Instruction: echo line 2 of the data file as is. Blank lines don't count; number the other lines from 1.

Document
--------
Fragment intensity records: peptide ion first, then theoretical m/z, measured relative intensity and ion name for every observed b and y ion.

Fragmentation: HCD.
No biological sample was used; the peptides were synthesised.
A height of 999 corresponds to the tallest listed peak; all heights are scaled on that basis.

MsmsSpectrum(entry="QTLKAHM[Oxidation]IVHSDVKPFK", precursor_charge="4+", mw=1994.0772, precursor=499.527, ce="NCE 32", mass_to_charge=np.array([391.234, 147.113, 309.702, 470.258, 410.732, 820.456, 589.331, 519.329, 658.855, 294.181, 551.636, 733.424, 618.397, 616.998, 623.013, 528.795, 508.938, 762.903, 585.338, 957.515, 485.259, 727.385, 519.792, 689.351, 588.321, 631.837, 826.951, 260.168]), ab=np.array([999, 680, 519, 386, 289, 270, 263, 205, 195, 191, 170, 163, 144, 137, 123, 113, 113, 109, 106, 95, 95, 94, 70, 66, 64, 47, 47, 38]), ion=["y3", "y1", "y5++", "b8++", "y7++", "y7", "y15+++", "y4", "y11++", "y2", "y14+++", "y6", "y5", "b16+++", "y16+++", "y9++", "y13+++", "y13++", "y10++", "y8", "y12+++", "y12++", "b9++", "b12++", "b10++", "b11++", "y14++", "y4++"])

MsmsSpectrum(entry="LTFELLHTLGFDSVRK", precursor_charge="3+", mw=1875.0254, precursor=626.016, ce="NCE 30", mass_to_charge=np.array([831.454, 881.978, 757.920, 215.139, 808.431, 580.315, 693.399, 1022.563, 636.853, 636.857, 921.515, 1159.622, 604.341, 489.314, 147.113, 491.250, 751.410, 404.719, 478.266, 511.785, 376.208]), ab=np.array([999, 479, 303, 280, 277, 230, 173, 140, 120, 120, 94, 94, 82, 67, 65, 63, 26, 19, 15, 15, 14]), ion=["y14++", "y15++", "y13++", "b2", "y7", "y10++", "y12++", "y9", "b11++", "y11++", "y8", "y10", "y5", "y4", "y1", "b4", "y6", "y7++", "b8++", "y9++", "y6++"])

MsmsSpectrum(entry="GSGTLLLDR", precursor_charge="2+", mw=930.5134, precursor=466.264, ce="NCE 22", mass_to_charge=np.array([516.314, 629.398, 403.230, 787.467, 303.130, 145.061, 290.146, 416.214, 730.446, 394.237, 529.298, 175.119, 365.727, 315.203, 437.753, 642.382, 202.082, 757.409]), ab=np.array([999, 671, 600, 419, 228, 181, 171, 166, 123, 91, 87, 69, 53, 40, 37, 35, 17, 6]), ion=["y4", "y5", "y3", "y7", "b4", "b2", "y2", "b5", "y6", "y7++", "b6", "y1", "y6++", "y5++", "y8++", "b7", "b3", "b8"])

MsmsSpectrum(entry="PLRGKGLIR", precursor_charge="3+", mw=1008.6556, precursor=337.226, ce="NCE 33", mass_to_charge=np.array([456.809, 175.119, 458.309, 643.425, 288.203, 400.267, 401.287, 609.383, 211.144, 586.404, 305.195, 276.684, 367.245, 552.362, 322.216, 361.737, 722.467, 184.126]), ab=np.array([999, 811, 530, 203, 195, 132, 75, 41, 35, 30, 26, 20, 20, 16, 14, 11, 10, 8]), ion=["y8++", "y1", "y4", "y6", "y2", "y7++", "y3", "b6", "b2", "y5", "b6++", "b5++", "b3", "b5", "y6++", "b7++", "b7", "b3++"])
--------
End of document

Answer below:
Fragmentation: HCD.